A recent study of nearly 41,000 American adults shows that, on average, we get more than half our daily calories—a whopping 57 percent—from ultra-processed foods (UPFs). Hundreds of other studies show that UPFs aren’t doing our health any good. In fact, say many nutritional experts, a diet loaded with UPFs may be the No. 1 reason why so many of us are obese and suffer with chronic conditions like heart disease and diabetes.

Here is everything you need to know about UPFs—and easy ways to include more whole, minimally processed foods in your diet.

How to spot UPFs

Many foods you eat are processed—the food is altered from its original form with heating, pasteurizing, drying, and other methods. UPFs take processing to the extreme. According to one widely accepted scientific definition, UPFs are “industrial formulations with five or more added ingredients.” Typically, the formulation contains little or no whole foods. (See sidebar.)

Examples of UPFs include fast foods, frozen pizzas, white bread, sodas, energy drinks, chips and other salty snacks, cookies and other sweets, and sweetened breakfast cereals. But the list is virtually endless: In a database of 50,000 foods sold in the United States, 73 percent were ultra-processed.

A food is ultra-processed if it has most or all of the following features:

Calorie-rich, nutrient-poor. UPFs are typically loaded with sugar, salt, saturated fat, and calories, but low in healthy nutrients. In a study of more than 9,000 people, published in Population Health Metrics, the more UPFs in the diet, the less protein, fiber, vitamins A, C, D, and E, calcium, magnesium, potassium, and zinc.

Artificial ingredients. The labels of UPFs read like a chemistry experiment, with listings of mostly unpronounceable names—the artificial colorings, artificial sweeteners, artificial flavorings, flavor enhancers, stabilizers, thickeners, emulsifiers, defoaming agents, preservatives, and other additives that constitute the product.

Addictive. UPFs are engineered by food scientists to create the “just right” amount of sweet, salty, and fatty tastes that keep you coming back for more. In fact, UPFs act on your brain exactly like cocaine, heroin, and other addictive drugs: They stimulate the pleasure circuits that make you desire the foods and want to buy and eat them again and again. Like any addictive substance, you crave them. You consume them even though you know they’re bad for you. But you also develop a tolerance for them and need larger and larger servings to create feelings of satisfaction. In addition, some common ingredients in UPFs—like the flavor enhancer monosodium glutamate—have neurological effects that create a drug-like “buzz.”

No real satisfaction. With their empty calories and stimulating components, UPFs never create a real sense of “satiety”—the sensation of feeling full that tells the appetite center in the brain it’s time to stop eating.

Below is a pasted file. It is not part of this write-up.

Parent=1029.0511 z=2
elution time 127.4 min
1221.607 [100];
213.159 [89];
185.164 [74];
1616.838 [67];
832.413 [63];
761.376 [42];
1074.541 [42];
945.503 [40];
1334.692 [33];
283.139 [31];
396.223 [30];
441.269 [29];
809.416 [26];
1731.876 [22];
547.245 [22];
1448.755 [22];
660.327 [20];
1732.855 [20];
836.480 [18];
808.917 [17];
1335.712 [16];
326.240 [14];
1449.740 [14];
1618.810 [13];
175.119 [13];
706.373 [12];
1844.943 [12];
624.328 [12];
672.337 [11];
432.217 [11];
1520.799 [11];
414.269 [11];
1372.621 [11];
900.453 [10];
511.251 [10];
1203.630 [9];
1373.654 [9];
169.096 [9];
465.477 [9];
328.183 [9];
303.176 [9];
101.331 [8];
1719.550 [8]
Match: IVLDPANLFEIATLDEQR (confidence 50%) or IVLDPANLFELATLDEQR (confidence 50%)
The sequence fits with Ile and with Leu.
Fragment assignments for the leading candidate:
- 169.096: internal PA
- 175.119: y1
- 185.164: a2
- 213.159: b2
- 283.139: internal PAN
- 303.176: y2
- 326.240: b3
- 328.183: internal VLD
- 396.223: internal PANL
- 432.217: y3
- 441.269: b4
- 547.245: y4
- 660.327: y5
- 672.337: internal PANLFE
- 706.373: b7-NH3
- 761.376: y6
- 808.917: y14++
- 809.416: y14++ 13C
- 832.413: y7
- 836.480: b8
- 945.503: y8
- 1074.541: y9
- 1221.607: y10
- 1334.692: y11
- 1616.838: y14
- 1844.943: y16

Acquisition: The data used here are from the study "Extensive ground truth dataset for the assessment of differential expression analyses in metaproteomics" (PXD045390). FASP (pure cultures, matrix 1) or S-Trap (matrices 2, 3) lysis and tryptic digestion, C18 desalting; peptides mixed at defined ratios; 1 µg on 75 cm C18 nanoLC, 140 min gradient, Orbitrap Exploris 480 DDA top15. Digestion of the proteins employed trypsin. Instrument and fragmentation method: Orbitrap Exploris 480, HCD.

Two weeks of 100% UPFs

The addictive and unhealthy nature of UPFs was proven most conclusively in a study conducted by researchers at the National Institutes of Health and published in Cell Metabolism in 2019. For the study, 20 people lived in a closed hospital ward for 30 days. For two weeks, they ate as much (or as little) as they wanted of UPFs. For the next two weeks, they ate as much (or as little) as they wanted of an unprocessed, whole foods diet. The people eating the ultra-processed diet ate, on average, 500 more calories a day than they did while eating unprocessed food. And they gained 2 pounds. In contrast, the study participants lost 2 pounds while eating whole, minimally processed foods.


Research shows that a diet loaded with ultra-processed foods is an unhealthy diet.

High blood pressure. A study in Public Health Nutrition in 2021 showed that a high intake of UPFs raises the risk of developing high blood pressure by 23 percent.

Poor heart health. Researchers from the U.S. Centers for Disease Control and Prevention found that people who got 70 percent of their calories from UPFs were half as likely to have “ideal” cardiovascular health compared with people who ate 40 percent or less of their calories from UPFs.

Obesity. In a meta-analysis of 12 studies published in Critical Reviews in Food Science and Nutrition in 2021, researchers found that a high intake of UPFs increased the risk of developing obesity by 55 percent.

Type 2 diabetes. In a study involving more than 1 million people and published in 2022 in the International Journal of Epidemiology, people who had a high intake of UPFs had a 31 percent higher risk of developing type 2 diabetes. Moderate intake increased the risk by 12 percent.

Higher risk of cancer. Eating more UPFs increases the risk of 13 of the 15 most prevalent cancers, according to a scientific paper in Obesity Reviews. For example, in a 2022 study from researchers at Tufts University and Harvard University, men who consumed the highest amounts of UPFs were 29 percent more likely to develop colorectal cancer compared with men who consumed the lowest rates.